Background: The goal of breast conserving surgery (BCS) in women with invasive breast cancer (IBC) or ductal carcinoma in situ (DCIS) is to remove all malignant cells from the breast or to reduce the residual tumor burden to a level that is likely to be eradicated by adjuvant radiation therapy and/or systemic therapy. Theoretical concerns exist that radiography of lumpectomy specimens and subsequent pathologic processing may lead to artifactually positive lumpectomy margins (LM), and the need for subsequent re-excision. To improve the chances of obtaining negative final margins (FM) (generally defined as 2 mm or greater), a number of surgeons in the US and abroad have adopted a technique in which 4-6 additional margins surrounding the main lumpectomy specimen, so-called “cavity margins” (CM), are routinely obtained. The purpose of this study was to assess the clinical utility of the routine use of CM in reducing the need for re-excision.

Methods: The surgical pathology records at our institution were searched for all cases of BCS with additional complete routine CM sampling performed by a single surgeon between May 2008 and April 2010. Patients in whom additional CM were obtained based on intraoperative findings of grossly close margins were excluded from the analysis. The demographic characteristics of the patients and the histological features of the tumor were recorded. We then tabulated the number of patients who had positive LM, CM, and FM, defined as either DCIS or invasive carcinoma at or less than 2 mm from inked specimen margin. The number needed to treat (NNT) to prevent one re-excision was calculated.

Results: We identified 97 women (74 with IBC and 33 with DCIS-only) who had undergone BCS with routine CM sampling during the study period. Mean patient age was 62. Median specimen volume was 178 cc3. 90% of the IBCs were ductal subtype. Mean IBC size was 1.5 cm. 63% of tumors were ER+, 58% PR+, and 7% HER2+. Of the 97 patients in this study, 64 had +LM and 33 had -LM. Of the 64 with +LM, 38 did not have tumor in the CM and 26 had tumor in the CM. Of these 26, 18 had +FM (re-excision needed) and 8 had -FM (no re-excision needed). The proportion of patients with actual tumor at ink (not just close margins) in the lumpectomy specimen was significantly higher among the group with tumor present in the CM than it was in the group with no tumor present in the CM (14/26 versus 7/38, p = 0.006). The NNT with routine CM compared with standard BCS to prevent one re-excision was 2.0 (95% CI, 1.5 — 2.1).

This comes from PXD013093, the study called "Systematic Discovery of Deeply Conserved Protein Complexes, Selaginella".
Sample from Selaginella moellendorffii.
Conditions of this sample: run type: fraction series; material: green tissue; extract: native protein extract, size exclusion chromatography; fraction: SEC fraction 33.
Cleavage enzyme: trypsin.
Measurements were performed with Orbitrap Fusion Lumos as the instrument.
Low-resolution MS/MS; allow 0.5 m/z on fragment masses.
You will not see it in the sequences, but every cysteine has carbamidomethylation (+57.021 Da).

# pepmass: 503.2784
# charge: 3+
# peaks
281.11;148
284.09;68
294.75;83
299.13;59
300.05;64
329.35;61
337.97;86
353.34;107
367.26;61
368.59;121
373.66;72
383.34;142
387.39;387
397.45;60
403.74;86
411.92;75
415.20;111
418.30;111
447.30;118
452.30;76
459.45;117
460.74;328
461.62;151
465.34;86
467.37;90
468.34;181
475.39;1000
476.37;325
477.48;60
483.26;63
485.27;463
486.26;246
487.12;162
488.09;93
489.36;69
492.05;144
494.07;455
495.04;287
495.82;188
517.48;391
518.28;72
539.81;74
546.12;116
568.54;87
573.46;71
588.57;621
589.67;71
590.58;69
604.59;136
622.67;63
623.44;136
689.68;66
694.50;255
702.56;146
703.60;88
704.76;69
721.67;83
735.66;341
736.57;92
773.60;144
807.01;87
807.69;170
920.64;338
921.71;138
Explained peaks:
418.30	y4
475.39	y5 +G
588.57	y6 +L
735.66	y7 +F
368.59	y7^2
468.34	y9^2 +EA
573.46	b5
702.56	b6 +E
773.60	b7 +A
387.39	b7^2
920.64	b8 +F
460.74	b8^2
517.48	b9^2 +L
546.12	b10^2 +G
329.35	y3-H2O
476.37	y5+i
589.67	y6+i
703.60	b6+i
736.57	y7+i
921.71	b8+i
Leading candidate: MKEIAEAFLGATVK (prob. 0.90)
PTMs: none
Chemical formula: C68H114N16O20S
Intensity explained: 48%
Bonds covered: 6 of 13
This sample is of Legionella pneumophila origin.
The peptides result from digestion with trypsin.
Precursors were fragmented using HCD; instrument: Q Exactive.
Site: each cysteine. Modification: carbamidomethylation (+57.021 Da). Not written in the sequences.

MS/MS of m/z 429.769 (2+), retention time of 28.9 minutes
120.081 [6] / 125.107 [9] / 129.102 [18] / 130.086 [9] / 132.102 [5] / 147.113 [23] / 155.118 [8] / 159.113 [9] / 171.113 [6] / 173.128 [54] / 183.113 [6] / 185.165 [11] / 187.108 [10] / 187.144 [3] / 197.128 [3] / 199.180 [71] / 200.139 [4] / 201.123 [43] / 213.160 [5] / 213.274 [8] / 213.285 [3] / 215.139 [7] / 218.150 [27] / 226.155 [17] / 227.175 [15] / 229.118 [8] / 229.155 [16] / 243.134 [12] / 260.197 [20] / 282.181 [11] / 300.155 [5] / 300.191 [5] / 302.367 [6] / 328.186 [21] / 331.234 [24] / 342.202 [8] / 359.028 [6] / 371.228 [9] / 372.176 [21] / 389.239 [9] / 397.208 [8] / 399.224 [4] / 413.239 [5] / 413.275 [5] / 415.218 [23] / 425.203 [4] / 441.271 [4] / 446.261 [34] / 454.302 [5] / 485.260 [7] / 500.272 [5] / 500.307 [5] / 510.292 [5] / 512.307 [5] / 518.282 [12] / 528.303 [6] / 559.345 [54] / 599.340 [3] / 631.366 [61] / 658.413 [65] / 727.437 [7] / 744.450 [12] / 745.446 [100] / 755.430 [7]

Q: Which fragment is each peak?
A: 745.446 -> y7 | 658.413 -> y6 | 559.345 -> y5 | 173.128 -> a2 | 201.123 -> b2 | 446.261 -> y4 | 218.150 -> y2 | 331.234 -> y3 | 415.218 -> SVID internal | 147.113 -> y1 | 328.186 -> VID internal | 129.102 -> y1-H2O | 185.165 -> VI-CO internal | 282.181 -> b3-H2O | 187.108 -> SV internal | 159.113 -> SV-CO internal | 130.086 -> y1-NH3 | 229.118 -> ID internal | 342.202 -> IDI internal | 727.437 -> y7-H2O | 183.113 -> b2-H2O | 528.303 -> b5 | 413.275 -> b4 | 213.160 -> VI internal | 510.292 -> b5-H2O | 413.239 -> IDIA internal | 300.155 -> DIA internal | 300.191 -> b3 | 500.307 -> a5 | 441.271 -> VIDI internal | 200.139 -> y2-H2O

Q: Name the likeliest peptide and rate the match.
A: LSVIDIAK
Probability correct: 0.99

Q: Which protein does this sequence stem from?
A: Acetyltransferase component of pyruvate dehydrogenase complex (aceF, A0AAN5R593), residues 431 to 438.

Discussion: In this study the routine use of CM reduced the need for reexcision in women undergoing BCS for IBC or DCIS; one re-excision was avoided for every two patients treated with this surgical approach. The absence of tumor in the CM in the majority of patients with positive LM suggests that specimen radiography and/or pathologic processing techniques may result in artifactually positive LM. Our results indicate that improved specimen imaging and pathological processing techniques are needed to increase the fidelity of margin assessment. In the meantime, the routine use of cavity margins may reduce the need for re-excision in women undergoing BCS.

Citation Information: Cancer Res 2010;70(24 Suppl):Abstract nr P5-14-03.